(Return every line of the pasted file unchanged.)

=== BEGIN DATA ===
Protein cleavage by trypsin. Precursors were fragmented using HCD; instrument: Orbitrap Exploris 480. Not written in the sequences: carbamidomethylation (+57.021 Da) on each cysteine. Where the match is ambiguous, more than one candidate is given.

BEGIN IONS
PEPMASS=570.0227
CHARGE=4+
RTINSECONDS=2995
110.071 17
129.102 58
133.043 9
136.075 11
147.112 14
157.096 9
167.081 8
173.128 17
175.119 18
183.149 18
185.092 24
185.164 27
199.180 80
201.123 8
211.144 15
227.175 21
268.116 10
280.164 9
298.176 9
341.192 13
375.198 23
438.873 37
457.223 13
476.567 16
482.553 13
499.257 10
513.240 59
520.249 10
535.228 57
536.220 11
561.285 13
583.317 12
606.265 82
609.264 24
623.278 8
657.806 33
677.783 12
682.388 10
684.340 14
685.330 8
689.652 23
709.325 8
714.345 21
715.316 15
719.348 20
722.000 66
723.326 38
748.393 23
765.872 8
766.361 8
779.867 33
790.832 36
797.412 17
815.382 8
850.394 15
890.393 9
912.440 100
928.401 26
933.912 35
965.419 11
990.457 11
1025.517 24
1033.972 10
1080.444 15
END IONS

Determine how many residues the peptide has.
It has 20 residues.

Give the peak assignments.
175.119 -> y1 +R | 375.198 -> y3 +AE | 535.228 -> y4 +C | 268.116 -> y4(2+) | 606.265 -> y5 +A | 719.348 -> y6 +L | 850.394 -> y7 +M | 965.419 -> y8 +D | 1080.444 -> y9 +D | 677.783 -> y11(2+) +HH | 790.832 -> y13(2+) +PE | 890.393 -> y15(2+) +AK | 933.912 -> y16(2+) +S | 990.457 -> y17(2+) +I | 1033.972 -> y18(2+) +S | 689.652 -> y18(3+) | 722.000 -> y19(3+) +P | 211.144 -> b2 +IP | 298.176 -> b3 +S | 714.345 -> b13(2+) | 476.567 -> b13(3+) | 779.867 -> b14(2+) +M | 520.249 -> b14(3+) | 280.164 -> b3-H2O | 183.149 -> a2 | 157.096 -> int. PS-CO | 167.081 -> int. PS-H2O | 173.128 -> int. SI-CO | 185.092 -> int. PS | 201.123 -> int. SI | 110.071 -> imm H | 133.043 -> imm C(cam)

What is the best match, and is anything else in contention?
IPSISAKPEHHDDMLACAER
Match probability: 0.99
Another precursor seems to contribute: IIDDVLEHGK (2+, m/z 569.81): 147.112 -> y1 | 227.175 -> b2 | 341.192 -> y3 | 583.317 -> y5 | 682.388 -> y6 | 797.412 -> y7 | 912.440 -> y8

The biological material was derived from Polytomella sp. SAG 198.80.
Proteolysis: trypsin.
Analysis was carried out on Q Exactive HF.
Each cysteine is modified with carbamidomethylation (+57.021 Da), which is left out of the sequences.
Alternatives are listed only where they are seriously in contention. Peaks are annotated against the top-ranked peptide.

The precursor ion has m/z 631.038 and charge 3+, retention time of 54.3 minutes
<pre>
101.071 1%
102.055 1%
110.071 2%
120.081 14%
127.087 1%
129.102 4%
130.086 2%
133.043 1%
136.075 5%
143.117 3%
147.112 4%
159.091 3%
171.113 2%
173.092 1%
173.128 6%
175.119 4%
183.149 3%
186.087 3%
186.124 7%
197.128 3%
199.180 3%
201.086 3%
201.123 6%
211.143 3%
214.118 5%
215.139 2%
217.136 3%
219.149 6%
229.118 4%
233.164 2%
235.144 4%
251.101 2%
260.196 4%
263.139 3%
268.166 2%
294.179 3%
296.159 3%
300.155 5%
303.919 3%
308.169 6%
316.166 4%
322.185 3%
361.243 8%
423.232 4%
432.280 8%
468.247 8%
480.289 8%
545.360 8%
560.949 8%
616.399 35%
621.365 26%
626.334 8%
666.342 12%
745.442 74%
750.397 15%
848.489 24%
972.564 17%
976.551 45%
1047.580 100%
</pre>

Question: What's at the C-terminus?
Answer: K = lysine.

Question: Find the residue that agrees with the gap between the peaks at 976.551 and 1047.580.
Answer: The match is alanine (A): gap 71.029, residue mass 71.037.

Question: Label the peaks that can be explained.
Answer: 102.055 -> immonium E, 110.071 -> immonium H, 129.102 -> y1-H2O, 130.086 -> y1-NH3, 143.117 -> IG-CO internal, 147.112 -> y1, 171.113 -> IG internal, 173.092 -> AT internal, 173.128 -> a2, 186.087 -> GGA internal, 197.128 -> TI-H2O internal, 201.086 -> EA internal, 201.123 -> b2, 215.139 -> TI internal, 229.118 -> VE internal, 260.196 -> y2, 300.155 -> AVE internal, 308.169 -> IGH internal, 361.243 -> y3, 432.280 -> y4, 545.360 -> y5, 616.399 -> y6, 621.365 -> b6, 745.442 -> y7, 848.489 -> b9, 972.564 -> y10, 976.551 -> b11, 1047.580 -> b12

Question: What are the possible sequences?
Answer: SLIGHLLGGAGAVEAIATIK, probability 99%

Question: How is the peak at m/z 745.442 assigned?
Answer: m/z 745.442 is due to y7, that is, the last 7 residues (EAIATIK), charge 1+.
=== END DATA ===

Protein cleavage by trypsin. Precursors were fragmented using HCD; instrument: Orbitrap Exploris 480. Not written in the sequences: carbamidomethylation (+57.021 Da) on each cysteine. Where the match is ambiguous, more than one candidate is given.

BEGIN IONS
PEPMASS=570.0227
CHARGE=4+
RTINSECONDS=2995
110.071 17
129.102 58
133.043 9
136.075 11
147.112 14
157.096 9
167.081 8
173.128 17
175.119 18
183.149 18
185.092 24
185.164 27
199.180 80
201.123 8
211.144 15
227.175 21
268.116 10
280.164 9
298.176 9
341.192 13
375.198 23
438.873 37
457.223 13
476.567 16
482.553 13
499.257 10
513.240 59
520.249 10
535.228 57
536.220 11
561.285 13
583.317 12
606.265 82
609.264 24
623.278 8
657.806 33
677.783 12
682.388 10
684.340 14
685.330 8
689.652 23
709.325 8
714.345 21
715.316 15
719.348 20
722.000 66
723.326 38
748.393 23
765.872 8
766.361 8
779.867 33
790.832 36
797.412 17
815.382 8
850.394 15
890.393 9
912.440 100
928.401 26
933.912 35
965.419 11
990.457 11
1025.517 24
1033.972 10
1080.444 15
END IONS

Determine how many residues the peptide has.
It has 20 residues.

Give the peak assignments.
175.119 -> y1 +R | 375.198 -> y3 +AE | 535.228 -> y4 +C | 268.116 -> y4(2+) | 606.265 -> y5 +A | 719.348 -> y6 +L | 850.394 -> y7 +M | 965.419 -> y8 +D | 1080.444 -> y9 +D | 677.783 -> y11(2+) +HH | 790.832 -> y13(2+) +PE | 890.393 -> y15(2+) +AK | 933.912 -> y16(2+) +S | 990.457 -> y17(2+) +I | 1033.972 -> y18(2+) +S | 689.652 -> y18(3+) | 722.000 -> y19(3+) +P | 211.144 -> b2 +IP | 298.176 -> b3 +S | 714.345 -> b13(2+) | 476.567 -> b13(3+) | 779.867 -> b14(2+) +M | 520.249 -> b14(3+) | 280.164 -> b3-H2O | 183.149 -> a2 | 157.096 -> int. PS-CO | 167.081 -> int. PS-H2O | 173.128 -> int. SI-CO | 185.092 -> int. PS | 201.123 -> int. SI | 110.071 -> imm H | 133.043 -> imm C(cam)

What is the best match, and is anything else in contention?
IPSISAKPEHHDDMLACAER
Match probability: 0.99
Another precursor seems to contribute: IIDDVLEHGK (2+, m/z 569.81): 147.112 -> y1 | 227.175 -> b2 | 341.192 -> y3 | 583.317 -> y5 | 682.388 -> y6 | 797.412 -> y7 | 912.440 -> y8

The biological material was derived from Polytomella sp. SAG 198.80.
Proteolysis: trypsin.
Analysis was carried out on Q Exactive HF.
Each cysteine is modified with carbamidomethylation (+57.021 Da), which is left out of the sequences.
Alternatives are listed only where they are seriously in contention. Peaks are annotated against the top-ranked peptide.

The precursor ion has m/z 631.038 and charge 3+, retention time of 54.3 minutes
<pre>
101.071 1%
102.055 1%
110.071 2%
120.081 14%
127.087 1%
129.102 4%
130.086 2%
133.043 1%
136.075 5%
143.117 3%
147.112 4%
159.091 3%
171.113 2%
173.092 1%
173.128 6%
175.119 4%
183.149 3%
186.087 3%
186.124 7%
197.128 3%
199.180 3%
201.086 3%
201.123 6%
211.143 3%
214.118 5%
215.139 2%
217.136 3%
219.149 6%
229.118 4%
233.164 2%
235.144 4%
251.101 2%
260.196 4%
263.139 3%
268.166 2%
294.179 3%
296.159 3%
300.155 5%
303.919 3%
308.169 6%
316.166 4%
322.185 3%
361.243 8%
423.232 4%
432.280 8%
468.247 8%
480.289 8%
545.360 8%
560.949 8%
616.399 35%
621.365 26%
626.334 8%
666.342 12%
745.442 74%
750.397 15%
848.489 24%
972.564 17%
976.551 45%
1047.580 100%
</pre>

Question: What's at the C-terminus?
Answer: K = lysine.

Question: Find the residue that agrees with the gap between the peaks at 976.551 and 1047.580.
Answer: The match is alanine (A): gap 71.029, residue mass 71.037.

Question: Label the peaks that can be explained.
Answer: 102.055 -> immonium E, 110.071 -> immonium H, 129.102 -> y1-H2O, 130.086 -> y1-NH3, 143.117 -> IG-CO internal, 147.112 -> y1, 171.113 -> IG internal, 173.092 -> AT internal, 173.128 -> a2, 186.087 -> GGA internal, 197.128 -> TI-H2O internal, 201.086 -> EA internal, 201.123 -> b2, 215.139 -> TI internal, 229.118 -> VE internal, 260.196 -> y2, 300.155 -> AVE internal, 308.169 -> IGH internal, 361.243 -> y3, 432.280 -> y4, 545.360 -> y5, 616.399 -> y6, 621.365 -> b6, 745.442 -> y7, 848.489 -> b9, 972.564 -> y10, 976.551 -> b11, 1047.580 -> b12

Question: What are the possible sequences?
Answer: SLIGHLLGGAGAVEAIATIK, probability 99%

Question: How is the peak at m/z 745.442 assigned?
Answer: m/z 745.442 is due to y7, that is, the last 7 residues (EAIATIK), charge 1+.